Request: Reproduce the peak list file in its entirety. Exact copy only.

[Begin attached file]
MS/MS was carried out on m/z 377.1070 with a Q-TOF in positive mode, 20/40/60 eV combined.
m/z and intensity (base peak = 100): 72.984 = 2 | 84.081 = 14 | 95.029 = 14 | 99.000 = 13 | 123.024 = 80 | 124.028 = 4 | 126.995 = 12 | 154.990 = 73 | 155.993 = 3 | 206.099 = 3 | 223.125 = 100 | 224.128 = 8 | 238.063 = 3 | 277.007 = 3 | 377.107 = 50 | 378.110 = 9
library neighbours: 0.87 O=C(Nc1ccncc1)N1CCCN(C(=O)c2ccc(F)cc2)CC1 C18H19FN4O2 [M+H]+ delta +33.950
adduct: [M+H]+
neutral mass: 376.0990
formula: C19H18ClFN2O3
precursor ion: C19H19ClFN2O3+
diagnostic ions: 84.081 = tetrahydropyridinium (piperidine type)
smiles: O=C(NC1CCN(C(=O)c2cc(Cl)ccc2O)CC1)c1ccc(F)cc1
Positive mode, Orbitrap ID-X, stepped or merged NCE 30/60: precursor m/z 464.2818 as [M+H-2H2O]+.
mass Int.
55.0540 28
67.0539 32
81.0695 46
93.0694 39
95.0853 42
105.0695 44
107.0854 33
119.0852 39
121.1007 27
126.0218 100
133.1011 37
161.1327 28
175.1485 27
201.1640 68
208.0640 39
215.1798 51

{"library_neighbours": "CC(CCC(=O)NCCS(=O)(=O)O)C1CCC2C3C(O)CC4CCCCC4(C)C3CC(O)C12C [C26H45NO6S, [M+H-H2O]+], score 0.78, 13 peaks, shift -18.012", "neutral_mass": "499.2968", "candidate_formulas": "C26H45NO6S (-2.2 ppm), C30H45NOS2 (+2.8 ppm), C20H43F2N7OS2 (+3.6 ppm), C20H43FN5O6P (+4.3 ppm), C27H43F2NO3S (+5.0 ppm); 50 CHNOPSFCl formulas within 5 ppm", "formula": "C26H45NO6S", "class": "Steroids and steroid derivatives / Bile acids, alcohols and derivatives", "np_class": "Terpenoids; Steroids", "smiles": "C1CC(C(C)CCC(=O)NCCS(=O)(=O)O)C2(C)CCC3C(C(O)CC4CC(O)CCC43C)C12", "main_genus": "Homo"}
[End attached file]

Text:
MS/MS was carried out on m/z 377.1070 with a Q-TOF in positive mode, 20/40/60 eV combined.
m/z and intensity (base peak = 100): 72.984 = 2 | 84.081 = 14 | 95.029 = 14 | 99.000 = 13 | 123.024 = 80 | 124.028 = 4 | 126.995 = 12 | 154.990 = 73 | 155.993 = 3 | 206.099 = 3 | 223.125 = 100 | 224.128 = 8 | 238.063 = 3 | 277.007 = 3 | 377.107 = 50 | 378.110 = 9
library neighbours: 0.87 O=C(Nc1ccncc1)N1CCCN(C(=O)c2ccc(F)cc2)CC1 C18H19FN4O2 [M+H]+ delta +33.950
adduct: [M+H]+
neutral mass: 376.0990
formula: C19H18ClFN2O3
precursor ion: C19H19ClFN2O3+
diagnostic ions: 84.081 = tetrahydropyridinium (piperidine type)
smiles: O=C(NC1CCN(C(=O)c2cc(Cl)ccc2O)CC1)c1ccc(F)cc1
Positive mode, Orbitrap ID-X, stepped or merged NCE 30/60: precursor m/z 464.2818 as [M+H-2H2O]+.
mass Int.
55.0540 28
67.0539 32
81.0695 46
93.0694 39
95.0853 42
105.0695 44
107.0854 33
119.0852 39
121.1007 27
126.0218 100
133.1011 37
161.1327 28
175.1485 27
201.1640 68
208.0640 39
215.1798 51

{"library_neighbours": "CC(CCC(=O)NCCS(=O)(=O)O)C1CCC2C3C(O)CC4CCCCC4(C)C3CC(O)C12C [C26H45NO6S, [M+H-H2O]+], score 0.78, 13 peaks, shift -18.012", "neutral_mass": "499.2968", "candidate_formulas": "C26H45NO6S (-2.2 ppm), C30H45NOS2 (+2.8 ppm), C20H43F2N7OS2 (+3.6 ppm), C20H43FN5O6P (+4.3 ppm), C27H43F2NO3S (+5.0 ppm); 50 CHNOPSFCl formulas within 5 ppm", "formula": "C26H45NO6S", "class": "Steroids and steroid derivatives / Bile acids, alcohols and derivatives", "np_class": "Terpenoids; Steroids", "smiles": "C1CC(C(C)CCC(=O)NCCS(=O)(=O)O)C2(C)CCC3C(C(O)CC4CC(O)CCC43C)C12", "main_genus": "Homo"}